Could Switzerland's population decline instead of hitting 10 million mark?

Helena Bachmann in Geneva
Helena Bachmann in Geneva - [email protected] • 17 Jan, 2023 Updated Tue 17 Jan 2023 11:44 CEST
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One of the forecasts calls for the Swiss population to grow, the other to decrease. Image by Keith Johnston from Pixabay

It has long been predicted that Switzerland's population would hit the nine million mark in 2023, then at some point in the future crash through the landmark 10 million. But perhaps this outlook is mistaken. We explore what's going on.

Forecasts, whether related to weather or population growth, are just that — forecasts.

They are predictions on what could happen in the future, based not only on available data, but also on ways of measuring it and interpreting the results, which can differ from one researcher to another.

This is what appears to be the case regarding population forecasts.

While some studies indicate that Switzerland’s population is expected to exceed 9 million people this year, and reach 10 million a few years down the road due to increased number of immigrants who have arrived in the country in the past two decades, other analysts forecast the downward trend instead. 

“We talk a lot about Switzerland with 10 million inhabitants; but I doubt we will ever reach this number,” according to Hendrik Budliger, founder and director of the Competence Center for Demography in Basel.
 
“Currently, one has the impression that Switzerland, with its high salary level and its flourishing economy, will remain eternally attractive for immigrants,” he said. “But this is false.”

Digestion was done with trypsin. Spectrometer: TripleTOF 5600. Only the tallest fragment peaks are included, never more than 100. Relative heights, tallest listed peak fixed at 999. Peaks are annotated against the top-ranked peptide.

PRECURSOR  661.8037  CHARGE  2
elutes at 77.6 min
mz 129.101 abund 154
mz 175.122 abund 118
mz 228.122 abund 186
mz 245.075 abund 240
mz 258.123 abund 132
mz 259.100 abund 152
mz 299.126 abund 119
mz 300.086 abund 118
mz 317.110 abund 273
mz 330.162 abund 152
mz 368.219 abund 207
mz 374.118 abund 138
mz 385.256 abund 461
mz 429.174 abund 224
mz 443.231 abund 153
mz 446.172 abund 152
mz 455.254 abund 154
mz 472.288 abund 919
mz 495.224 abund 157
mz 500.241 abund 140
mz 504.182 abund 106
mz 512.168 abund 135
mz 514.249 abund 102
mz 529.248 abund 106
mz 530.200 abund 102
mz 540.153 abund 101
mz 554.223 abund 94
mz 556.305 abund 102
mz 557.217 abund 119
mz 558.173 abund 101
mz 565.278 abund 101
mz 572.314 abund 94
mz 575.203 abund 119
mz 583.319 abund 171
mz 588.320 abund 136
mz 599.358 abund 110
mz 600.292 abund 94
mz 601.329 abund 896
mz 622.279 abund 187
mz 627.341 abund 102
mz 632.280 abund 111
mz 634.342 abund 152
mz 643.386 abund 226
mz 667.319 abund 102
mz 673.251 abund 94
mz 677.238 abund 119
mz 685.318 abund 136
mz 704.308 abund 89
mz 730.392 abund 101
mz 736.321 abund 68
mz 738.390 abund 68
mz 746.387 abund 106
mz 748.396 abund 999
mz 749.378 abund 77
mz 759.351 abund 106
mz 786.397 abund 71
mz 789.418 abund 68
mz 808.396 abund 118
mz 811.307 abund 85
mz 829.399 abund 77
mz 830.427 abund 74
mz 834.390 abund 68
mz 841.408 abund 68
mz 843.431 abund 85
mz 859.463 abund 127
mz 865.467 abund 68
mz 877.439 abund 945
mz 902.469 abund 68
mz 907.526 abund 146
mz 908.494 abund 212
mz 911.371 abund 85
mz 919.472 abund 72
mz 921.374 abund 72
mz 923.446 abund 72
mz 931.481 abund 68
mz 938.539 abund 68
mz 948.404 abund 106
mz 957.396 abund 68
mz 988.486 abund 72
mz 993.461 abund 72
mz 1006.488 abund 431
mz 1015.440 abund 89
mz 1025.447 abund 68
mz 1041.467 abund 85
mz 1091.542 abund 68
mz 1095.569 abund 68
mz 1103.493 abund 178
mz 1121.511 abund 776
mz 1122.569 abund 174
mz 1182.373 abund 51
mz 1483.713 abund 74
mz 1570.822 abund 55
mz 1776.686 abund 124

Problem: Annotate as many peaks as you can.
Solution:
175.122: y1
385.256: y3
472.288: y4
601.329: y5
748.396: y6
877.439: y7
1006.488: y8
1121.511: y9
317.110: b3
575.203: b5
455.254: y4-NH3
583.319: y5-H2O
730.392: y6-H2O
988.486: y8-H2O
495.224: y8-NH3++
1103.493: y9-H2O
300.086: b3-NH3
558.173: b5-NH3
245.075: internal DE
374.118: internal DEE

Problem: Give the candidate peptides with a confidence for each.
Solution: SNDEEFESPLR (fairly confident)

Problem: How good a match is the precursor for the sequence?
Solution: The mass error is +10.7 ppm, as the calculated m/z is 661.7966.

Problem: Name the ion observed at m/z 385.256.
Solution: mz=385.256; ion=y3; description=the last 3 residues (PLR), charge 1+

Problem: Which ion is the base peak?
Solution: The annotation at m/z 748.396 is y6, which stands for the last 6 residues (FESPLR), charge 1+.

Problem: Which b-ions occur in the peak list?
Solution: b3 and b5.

Budliger’s scenario calls for “the Swiss population to decrease.”

To support this hypotheses, he cited the example of the Portuguese immigrants "who are returning to the country en masse. And it is no longer the 'old' who return, but the young people".

Whichever of the predicted scenarios comes to be, different problems will ensue.

The population increase scenario would entail added strain on the country’s infrastructure and resources, including the already scarce housing supply. Schools, healthcare system, energy consumption, and food supply, would also likely feel the impact of this demographic growth.

READ MORE: ‘Uninterrupted demographic growth’: How is immigration impacting Switzerland? 

The other forecast will present challenges as well.

As foreigners leave Switzerland and more people grow older and retire each year, "this situation will cause big problems", Budliger said.

With the working-age population diminishing — whether through emigration or retirement — so will the much-needed tax revenues.

And the labour market will suffer from shortages of employees in many sectors — as it does already.

Which of the two scenarios is more likely for Switzerland? Only time will tell.

READ MORE: How foreigners are changing Switzerland

 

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Helena Bachmann in Geneva 2023/01/17 11:44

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